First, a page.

Mastectomy: $15,000 - $50,000
Chemotherapy: $10,000 - $100,000
Total cost of treatments: $100,000 - $300,000
Those numbers do not include “maintenance fees” for patients after they achieve remission, such as follow-up doctor’s visits or tests to ensure the cancer has not returned. Estimates for breast reconstruction and implants are also not incorporated in that data.
Officials with both the Piedmont Healthcare System and the Cancer Treatment Centers of America in Newnan agreed each case and each patient is unique, making it hard to pin down an “average” cost for cancer care.
According to the Piedmont Newnan Breast Cancer Center, the hospital has patient navigators that provide individual counseling and support. They connect patients with financial assistance programs and community resources to help them cover the thousands of dollars cancer care costs a patient each year, officials stated.
But Major’s medical bills continue to pile up. She’s not sure of the total amount but she knows she can’t pay it.
"I know it's astronomical… probably tens of thousands of dollars,” she stated. “I have medical bills in collection, but what am I going to do? I live paycheck to paycheck. I can't pay for something with money I don't have.
“I come home from working all day and see all these bills in my mailbox. I don’t open them,” she continued. "If I hit the lottery one day, then I'll open the bills … I could've folded, let my house go and move in with someone. But I’ve worked so hard for what little I have. I don’t want to lose it."
The struggle, fellow survivors and the kindness of strangers
Major takes solace in her backyard. A portion of the lush green lawn is surrounded by tall pine trees and decorated with outdoor couches, plush pillows, candles and a fire pit.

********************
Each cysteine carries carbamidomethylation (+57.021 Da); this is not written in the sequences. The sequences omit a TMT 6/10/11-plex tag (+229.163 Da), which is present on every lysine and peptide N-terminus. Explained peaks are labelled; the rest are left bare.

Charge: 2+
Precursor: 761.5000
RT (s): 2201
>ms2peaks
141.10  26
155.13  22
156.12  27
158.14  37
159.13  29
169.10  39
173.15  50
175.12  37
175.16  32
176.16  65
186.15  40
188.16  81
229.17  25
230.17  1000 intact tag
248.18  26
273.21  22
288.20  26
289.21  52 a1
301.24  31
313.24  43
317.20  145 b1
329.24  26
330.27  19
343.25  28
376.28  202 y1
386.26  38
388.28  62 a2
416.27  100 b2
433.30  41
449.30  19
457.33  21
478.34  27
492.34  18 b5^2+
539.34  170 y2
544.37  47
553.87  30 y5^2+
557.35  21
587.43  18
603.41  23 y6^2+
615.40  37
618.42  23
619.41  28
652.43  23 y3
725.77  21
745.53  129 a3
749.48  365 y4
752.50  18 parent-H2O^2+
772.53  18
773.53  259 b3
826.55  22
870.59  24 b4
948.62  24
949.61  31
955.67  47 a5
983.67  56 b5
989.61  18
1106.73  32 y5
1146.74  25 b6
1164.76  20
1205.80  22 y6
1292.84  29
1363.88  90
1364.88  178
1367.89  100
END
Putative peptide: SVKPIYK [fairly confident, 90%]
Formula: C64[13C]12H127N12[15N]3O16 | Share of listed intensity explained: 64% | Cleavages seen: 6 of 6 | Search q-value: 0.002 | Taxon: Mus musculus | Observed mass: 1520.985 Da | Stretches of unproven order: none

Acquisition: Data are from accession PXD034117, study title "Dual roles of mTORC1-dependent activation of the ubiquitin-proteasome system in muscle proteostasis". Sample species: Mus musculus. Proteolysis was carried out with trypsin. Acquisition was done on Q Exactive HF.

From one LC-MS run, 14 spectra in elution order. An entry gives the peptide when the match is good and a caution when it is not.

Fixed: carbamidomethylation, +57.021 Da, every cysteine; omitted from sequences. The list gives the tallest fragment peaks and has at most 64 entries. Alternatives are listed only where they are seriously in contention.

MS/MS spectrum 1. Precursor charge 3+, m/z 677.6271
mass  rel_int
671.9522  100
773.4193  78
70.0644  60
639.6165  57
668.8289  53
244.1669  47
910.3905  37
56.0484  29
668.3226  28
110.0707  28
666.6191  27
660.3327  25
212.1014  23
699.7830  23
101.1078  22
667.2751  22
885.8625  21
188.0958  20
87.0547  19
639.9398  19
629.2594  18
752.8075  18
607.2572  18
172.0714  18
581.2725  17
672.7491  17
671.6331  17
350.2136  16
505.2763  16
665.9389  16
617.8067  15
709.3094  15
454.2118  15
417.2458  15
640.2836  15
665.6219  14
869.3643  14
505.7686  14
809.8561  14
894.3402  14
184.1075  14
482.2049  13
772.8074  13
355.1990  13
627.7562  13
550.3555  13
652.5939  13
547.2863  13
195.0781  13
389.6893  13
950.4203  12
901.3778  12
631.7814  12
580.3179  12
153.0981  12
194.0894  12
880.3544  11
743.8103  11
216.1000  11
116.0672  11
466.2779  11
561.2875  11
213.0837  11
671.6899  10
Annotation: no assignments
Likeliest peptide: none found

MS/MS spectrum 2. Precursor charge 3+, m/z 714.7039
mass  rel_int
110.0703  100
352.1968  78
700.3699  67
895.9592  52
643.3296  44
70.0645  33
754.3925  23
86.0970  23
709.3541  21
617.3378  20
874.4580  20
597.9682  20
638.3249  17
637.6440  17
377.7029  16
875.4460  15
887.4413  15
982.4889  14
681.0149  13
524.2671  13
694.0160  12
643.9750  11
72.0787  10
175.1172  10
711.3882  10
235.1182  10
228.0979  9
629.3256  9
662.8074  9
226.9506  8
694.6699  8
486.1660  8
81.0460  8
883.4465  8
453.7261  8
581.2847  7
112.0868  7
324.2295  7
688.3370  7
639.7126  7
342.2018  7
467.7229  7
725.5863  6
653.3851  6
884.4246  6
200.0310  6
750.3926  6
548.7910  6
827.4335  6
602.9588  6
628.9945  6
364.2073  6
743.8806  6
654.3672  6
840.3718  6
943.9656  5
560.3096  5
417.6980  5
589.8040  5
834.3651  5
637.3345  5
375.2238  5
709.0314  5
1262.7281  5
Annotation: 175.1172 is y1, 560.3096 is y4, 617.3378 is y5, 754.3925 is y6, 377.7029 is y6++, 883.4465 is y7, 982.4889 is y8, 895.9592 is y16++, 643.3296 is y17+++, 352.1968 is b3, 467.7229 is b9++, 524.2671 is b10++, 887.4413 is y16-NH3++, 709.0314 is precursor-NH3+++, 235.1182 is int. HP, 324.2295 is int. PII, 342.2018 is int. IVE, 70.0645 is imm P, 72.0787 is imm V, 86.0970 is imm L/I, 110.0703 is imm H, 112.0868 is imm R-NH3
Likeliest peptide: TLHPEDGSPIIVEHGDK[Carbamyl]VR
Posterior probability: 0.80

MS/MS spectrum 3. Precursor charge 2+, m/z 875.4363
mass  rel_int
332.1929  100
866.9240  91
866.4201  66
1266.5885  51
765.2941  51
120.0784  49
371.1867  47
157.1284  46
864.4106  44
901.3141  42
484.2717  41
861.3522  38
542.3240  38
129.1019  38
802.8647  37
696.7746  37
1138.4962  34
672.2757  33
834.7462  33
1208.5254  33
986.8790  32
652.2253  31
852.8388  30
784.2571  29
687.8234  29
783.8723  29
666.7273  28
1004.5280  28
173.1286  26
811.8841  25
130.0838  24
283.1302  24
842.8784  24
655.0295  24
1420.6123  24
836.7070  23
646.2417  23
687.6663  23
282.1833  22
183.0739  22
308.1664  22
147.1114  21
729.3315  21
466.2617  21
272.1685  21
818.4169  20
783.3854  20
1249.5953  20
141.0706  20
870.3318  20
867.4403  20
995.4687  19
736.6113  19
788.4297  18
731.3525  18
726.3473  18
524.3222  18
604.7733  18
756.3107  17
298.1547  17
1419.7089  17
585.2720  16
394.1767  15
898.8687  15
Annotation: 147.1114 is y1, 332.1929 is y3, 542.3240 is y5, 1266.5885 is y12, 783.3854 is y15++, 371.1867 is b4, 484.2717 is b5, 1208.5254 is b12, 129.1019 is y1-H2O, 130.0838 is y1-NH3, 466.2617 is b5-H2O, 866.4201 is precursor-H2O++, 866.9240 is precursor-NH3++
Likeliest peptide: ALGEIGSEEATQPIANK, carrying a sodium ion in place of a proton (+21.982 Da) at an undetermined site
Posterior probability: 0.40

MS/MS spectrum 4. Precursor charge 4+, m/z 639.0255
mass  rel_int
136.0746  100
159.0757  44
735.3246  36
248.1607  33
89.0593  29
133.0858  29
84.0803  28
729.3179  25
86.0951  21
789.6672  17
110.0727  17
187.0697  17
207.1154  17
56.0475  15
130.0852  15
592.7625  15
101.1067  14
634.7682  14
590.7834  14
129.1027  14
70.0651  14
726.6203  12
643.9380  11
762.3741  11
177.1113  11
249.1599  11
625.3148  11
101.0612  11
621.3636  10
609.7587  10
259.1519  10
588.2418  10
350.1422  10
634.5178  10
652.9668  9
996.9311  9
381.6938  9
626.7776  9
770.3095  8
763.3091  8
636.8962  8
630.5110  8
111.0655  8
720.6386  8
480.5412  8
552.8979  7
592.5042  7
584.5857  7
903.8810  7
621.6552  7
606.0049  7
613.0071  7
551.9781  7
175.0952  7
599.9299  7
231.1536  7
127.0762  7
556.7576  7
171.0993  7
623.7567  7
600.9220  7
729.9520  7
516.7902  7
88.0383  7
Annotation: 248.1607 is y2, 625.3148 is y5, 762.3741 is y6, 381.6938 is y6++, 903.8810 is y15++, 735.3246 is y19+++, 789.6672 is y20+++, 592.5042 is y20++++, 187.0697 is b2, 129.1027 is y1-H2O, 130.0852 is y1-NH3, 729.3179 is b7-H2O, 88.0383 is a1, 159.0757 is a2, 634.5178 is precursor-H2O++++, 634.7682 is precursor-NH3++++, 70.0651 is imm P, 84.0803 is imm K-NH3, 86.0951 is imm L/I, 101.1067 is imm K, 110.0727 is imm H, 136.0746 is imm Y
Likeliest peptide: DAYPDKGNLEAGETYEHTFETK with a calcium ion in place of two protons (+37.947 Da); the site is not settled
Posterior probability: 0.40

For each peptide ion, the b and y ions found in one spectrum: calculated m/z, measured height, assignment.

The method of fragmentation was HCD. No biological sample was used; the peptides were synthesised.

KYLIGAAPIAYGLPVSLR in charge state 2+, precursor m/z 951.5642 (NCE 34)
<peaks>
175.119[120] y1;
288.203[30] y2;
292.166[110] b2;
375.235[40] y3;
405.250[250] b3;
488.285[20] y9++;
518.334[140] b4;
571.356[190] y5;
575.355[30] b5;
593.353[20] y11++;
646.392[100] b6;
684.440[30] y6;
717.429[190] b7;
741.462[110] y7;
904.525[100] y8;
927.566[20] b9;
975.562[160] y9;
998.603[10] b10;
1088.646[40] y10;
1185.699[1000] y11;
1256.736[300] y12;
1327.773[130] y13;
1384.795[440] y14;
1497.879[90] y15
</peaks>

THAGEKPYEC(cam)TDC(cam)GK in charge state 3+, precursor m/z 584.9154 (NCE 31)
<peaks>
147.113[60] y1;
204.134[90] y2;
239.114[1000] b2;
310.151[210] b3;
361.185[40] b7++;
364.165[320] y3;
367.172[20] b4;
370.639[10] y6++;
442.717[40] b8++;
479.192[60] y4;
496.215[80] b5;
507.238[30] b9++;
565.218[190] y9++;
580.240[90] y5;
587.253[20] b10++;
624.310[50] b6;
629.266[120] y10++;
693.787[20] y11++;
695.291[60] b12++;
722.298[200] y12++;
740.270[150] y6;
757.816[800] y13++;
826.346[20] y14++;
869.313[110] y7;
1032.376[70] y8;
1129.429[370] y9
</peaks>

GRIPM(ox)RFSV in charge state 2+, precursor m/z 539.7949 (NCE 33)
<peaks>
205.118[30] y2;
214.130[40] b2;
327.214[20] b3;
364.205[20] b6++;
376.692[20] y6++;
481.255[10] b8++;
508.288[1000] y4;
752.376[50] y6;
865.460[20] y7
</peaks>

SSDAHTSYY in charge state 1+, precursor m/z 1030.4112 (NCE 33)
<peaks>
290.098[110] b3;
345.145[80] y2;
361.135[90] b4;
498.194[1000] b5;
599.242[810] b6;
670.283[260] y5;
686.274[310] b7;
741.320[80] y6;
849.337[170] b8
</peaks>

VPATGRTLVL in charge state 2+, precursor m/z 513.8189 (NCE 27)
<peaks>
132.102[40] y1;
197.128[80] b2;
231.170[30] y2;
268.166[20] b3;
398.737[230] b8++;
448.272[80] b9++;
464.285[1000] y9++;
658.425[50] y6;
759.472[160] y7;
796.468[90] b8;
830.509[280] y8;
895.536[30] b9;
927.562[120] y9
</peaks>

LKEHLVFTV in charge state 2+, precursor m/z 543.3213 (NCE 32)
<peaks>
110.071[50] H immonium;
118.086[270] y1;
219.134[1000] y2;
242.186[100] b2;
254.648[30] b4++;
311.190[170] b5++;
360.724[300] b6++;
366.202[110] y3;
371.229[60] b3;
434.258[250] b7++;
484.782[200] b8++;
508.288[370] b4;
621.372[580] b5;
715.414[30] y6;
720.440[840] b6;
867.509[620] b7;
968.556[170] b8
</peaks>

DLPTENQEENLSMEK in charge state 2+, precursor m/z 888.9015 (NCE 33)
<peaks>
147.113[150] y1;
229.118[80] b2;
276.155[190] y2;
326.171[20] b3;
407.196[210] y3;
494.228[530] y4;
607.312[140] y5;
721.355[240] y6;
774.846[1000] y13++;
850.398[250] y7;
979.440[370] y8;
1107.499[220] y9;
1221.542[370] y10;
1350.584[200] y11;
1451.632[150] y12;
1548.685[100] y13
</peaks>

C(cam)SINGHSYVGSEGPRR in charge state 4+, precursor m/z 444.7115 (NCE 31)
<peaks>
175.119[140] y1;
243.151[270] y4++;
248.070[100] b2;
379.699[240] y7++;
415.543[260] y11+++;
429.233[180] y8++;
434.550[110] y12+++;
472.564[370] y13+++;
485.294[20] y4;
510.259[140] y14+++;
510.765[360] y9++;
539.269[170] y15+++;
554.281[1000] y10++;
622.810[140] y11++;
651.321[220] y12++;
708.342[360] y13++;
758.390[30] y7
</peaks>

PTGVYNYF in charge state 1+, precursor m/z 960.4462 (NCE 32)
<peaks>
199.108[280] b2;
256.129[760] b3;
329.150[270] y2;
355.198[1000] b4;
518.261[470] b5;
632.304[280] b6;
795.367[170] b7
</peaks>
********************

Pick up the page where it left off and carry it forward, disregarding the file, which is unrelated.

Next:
The area is where she contemplates life, prays, makes important decisions and finds peace in the world around her. It is also where she found the resolve to fight as hard as she could against breast cancer.
She found the strength through her faith, her children and her best friend Telena Thames.
The two women met when they were 13 years old and were inseparable for years.
Sadly, Thames was diagnosed with neuroendocrine carcinoma in June of 2014 and passed away six months later.
Major remembered a conversation she had with Thames shortly before her death.
"It had spread like wildfire through her body and spread to her organs, but she still did chemotherapy. I asked her one night, ‘Why are you still doing the treatments?’ She said, ‘I have to ... I have to fight. I want to see my daughter walk down the aisle one day.’ That was at the forefront of my mind when I was diagnosed 14 months after she died,” Major said.
"The first thing I had to comprehend was that I was not in control,” she continued. “I told God, ‘Okay, let's see how this goes down.’ I put my trust in God. I cried out and he helped me. He showed up big time."